This blog follows my work for The Textiles and Mixed Media module with The Open College of Arts, (OCA) based in the UK. I live in Lanzarote, in The Canary Islands, Spain.
I have received the course manual and an introductory letter from my tutor, Rebecca Fairley and I was reminded by the college, that, when completed, this module earns me 40 points towards a Bachelor of Arts, honours degree in Textiles. This level 1 course is expected to take 400 hours of learning time.
Part one is about surface distortion. It has around 10 exercises to be completed, several samples in different mediums created, annotated, photographed and critical comments made to uncover the creative potential inherent both in the material itself as well as the technique. The course uses the following experimental processess.
- Folding and crumpling
- Tearing and cutting
- Heating and fusing
- Scratching and embossing
- Puncturing and stitching
The arrival of the course manual coincided with my involvement in, and the setting up of, an art exhibition titled ‘Elements’, with 15 local artists in Lanzarote. It’s taken me three months of research and work to create four goddesses fabric sculptures, representative of earth, sea, sky and fire. (I will describe the process in detail with my tutor). Artists have been arriving at my house to leave their work in preparation for arranging their paintings and pictures. Its been thrilling to meet each and everyone and seeing their work. I’ve been collating data on a spreadsheet for information for each art work that will be used to create a catalogue.
The date for hanging all the work for the exhibition, in conjunction with Betty Rawson (BA, MA, author, teacher, photographer and mentor) and Jodie Tilbury-Fowler (artist), at Barstro Restaurant, Nazaret is flagged for 2 June. Opening night is nearly upon us on 4 June, with up to 100 guests expected. Barstro Restaurant has quickly earned its place as 4th best restaurant in Lanzarote with its chef/owners taking a huge interest in the arts on the island. They are providing canapes and cava and serving our guests. We also have two musicians to add to the atmosphere for opening night. This is our second collaboration at Barstro, and the first in which I have had a direct involvement in organising.
I have sent an introductory letter to Rebecca, and garnered the basic details of the course over a long lunch the day I received it, getting quietly excited about starting a new line of artistic inquiry, using new materials and having Rebecca as my tutor.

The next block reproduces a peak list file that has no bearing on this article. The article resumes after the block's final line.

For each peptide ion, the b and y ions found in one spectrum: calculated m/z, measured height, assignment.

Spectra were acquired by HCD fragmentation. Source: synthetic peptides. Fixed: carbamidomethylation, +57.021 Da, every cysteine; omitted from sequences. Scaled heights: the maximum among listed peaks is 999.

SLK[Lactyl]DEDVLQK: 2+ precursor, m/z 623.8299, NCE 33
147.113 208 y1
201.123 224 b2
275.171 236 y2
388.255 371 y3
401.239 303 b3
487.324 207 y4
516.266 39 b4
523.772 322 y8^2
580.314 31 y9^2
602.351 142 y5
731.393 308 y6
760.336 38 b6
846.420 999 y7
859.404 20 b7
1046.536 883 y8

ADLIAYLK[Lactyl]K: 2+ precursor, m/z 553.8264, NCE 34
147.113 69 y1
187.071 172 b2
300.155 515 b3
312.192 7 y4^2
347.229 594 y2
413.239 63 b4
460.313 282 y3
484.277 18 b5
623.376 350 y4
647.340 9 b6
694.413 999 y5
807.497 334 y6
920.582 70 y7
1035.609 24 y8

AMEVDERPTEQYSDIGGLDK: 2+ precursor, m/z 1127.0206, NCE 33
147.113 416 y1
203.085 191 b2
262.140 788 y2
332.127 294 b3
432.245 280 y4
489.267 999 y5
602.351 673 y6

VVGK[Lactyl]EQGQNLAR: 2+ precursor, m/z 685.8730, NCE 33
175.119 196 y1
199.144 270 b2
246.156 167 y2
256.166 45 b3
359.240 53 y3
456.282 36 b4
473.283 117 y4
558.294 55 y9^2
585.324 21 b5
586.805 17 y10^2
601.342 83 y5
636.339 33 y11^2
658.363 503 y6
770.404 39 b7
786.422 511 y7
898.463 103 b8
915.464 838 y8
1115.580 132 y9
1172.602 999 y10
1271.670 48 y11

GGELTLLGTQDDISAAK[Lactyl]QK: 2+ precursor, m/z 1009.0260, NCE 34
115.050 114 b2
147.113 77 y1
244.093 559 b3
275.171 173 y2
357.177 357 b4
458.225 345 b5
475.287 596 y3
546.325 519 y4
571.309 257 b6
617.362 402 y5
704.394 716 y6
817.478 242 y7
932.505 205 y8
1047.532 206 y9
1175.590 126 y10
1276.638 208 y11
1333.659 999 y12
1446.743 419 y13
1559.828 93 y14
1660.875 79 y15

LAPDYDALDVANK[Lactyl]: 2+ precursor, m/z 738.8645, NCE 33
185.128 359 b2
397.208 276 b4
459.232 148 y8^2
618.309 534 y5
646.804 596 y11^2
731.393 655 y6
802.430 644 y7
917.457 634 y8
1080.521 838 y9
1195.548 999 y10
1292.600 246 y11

The Elements exhibition opening night was exhilarating, especially as so many artists were involved and there were many invited guests to meet. The youngest artist was a photographer, at 12 years old, the oldest, a glass artist with a studio in Arrecife is 72. Barstro restaurant and their magnificent team looked after everyone. The open evening was covered by Artsnspire on their website. Elements will stay in place until the end of August.
The next day, I was, finally able to dive deep into the Textiles and Mixed Media manual and take Rebbeca’s sage advice of research, research, research.
I spent some time on Pinterest and copied images to follow up later. I learned about Paul Jackson’s teaching methods with folding paper techniques and watched some of his Youtube tutorials. I ordered his book Folding Techniques for Designers, to familiarise myself with this new art form, before attempting any of the exercises in the coursework.
Not wanting to wait for the postman to deliver everything, I downloaded a new book, 3D Mixed Media Textile Art to my ipad Kindle. Being a member of the TextileArtist.Org and its resourceful and inspirational website, I had read about the book and it seemed very timely to buy it. Being an insomniac I read through most of the book, in the dark hours, making notes of materials used, techniques and working methods and noting favorite artists to follow up later.
Finally, the title of my blog comes from Wassily Kandinsky’s Book, Concerning The Spiritual In Art, it was translated from the Russian title, Über das Geistige in der Kunst of 1911. It feels appropriate, because most of my art work and inspiration arise out of my own personal search for the sacred.
I have always loved reading about our ancient forebears and their drive to find the spiritual, wherever they found themselves. It’s the human search for the sacred in art, architecture, text, images, sculpture, painting, archaeology etc, that crosses all genders, eons, continents and cultures that so fascinate me. My inquiry and inspiration from that source is as deep as Brawnwen’s Cauldron. I have been reading the out of print book The Goddesses and Gods of Old Europe by Marija Gimbutas, that I managed to buy on Amazon, as part of my research for the Elements exhibition.